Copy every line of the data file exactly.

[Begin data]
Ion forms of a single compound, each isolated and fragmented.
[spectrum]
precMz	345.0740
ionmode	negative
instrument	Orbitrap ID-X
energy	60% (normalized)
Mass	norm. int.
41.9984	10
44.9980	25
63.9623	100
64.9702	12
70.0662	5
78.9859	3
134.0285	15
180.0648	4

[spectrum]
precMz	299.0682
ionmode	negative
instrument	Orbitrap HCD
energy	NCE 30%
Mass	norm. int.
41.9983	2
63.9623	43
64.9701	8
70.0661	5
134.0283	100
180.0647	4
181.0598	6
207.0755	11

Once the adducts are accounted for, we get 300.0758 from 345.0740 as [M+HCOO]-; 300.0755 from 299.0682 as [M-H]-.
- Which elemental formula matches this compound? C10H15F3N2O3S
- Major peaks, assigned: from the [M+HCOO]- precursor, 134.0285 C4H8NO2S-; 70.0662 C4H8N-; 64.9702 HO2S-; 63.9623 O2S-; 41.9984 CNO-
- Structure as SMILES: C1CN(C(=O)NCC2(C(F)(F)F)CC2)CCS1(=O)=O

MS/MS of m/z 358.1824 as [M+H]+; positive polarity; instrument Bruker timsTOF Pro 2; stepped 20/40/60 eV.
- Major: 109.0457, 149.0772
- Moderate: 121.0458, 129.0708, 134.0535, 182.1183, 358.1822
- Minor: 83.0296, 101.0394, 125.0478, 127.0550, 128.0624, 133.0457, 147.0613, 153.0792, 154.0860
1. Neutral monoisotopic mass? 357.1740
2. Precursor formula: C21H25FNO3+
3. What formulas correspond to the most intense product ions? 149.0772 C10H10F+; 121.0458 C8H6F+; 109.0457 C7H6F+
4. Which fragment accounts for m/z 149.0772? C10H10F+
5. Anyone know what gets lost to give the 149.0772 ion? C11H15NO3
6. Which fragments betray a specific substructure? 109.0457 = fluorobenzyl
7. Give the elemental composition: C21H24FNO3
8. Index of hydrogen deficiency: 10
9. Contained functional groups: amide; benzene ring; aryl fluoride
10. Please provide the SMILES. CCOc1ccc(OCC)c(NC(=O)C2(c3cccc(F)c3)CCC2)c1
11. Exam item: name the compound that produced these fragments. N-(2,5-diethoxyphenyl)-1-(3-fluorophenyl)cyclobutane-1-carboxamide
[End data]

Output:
Ion forms of a single compound, each isolated and fragmented.
[spectrum]
precMz	345.0740
ionmode	negative
instrument	Orbitrap ID-X
energy	60% (normalized)
Mass	norm. int.
41.9984	10
44.9980	25
63.9623	100
64.9702	12
70.0662	5
78.9859	3
134.0285	15
180.0648	4

[spectrum]
precMz	299.0682
ionmode	negative
instrument	Orbitrap HCD
energy	NCE 30%
Mass	norm. int.
41.9983	2
63.9623	43
64.9701	8
70.0661	5
134.0283	100
180.0647	4
181.0598	6
207.0755	11

Once the adducts are accounted for, we get 300.0758 from 345.0740 as [M+HCOO]-; 300.0755 from 299.0682 as [M-H]-.
- Which elemental formula matches this compound? C10H15F3N2O3S
- Major peaks, assigned: from the [M+HCOO]- precursor, 134.0285 C4H8NO2S-; 70.0662 C4H8N-; 64.9702 HO2S-; 63.9623 O2S-; 41.9984 CNO-
- Structure as SMILES: C1CN(C(=O)NCC2(C(F)(F)F)CC2)CCS1(=O)=O

MS/MS of m/z 358.1824 as [M+H]+; positive polarity; instrument Bruker timsTOF Pro 2; stepped 20/40/60 eV.
- Major: 109.0457, 149.0772
- Moderate: 121.0458, 129.0708, 134.0535, 182.1183, 358.1822
- Minor: 83.0296, 101.0394, 125.0478, 127.0550, 128.0624, 133.0457, 147.0613, 153.0792, 154.0860
1. Neutral monoisotopic mass? 357.1740
2. Precursor formula: C21H25FNO3+
3. What formulas correspond to the most intense product ions? 149.0772 C10H10F+; 121.0458 C8H6F+; 109.0457 C7H6F+
4. Which fragment accounts for m/z 149.0772? C10H10F+
5. Anyone know what gets lost to give the 149.0772 ion? C11H15NO3
6. Which fragments betray a specific substructure? 109.0457 = fluorobenzyl
7. Give the elemental composition: C21H24FNO3
8. Index of hydrogen deficiency: 10
9. Contained functional groups: amide; benzene ring; aryl fluoride
10. Please provide the SMILES. CCOc1ccc(OCC)c(NC(=O)C2(c3cccc(F)c3)CCC2)c1
11. Exam item: name the compound that produced these fragments. N-(2,5-diethoxyphenyl)-1-(3-fluorophenyl)cyclobutane-1-carboxamide